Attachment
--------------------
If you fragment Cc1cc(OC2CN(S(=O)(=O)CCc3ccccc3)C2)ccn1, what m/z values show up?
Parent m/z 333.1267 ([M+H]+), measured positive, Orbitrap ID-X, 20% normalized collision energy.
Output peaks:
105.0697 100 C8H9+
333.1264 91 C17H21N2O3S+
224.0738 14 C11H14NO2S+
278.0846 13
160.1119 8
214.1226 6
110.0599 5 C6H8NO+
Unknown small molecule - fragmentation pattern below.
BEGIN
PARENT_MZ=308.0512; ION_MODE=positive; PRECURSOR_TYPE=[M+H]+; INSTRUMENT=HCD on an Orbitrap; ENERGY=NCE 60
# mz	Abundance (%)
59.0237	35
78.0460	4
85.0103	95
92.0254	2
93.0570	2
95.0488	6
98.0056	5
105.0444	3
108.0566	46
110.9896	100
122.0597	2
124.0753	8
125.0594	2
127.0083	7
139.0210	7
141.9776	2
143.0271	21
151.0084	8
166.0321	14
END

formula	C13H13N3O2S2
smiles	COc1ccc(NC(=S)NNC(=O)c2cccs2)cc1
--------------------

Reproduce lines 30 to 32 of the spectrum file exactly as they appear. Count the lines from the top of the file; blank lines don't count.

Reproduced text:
141.9776	2
143.0271	21
151.0084	8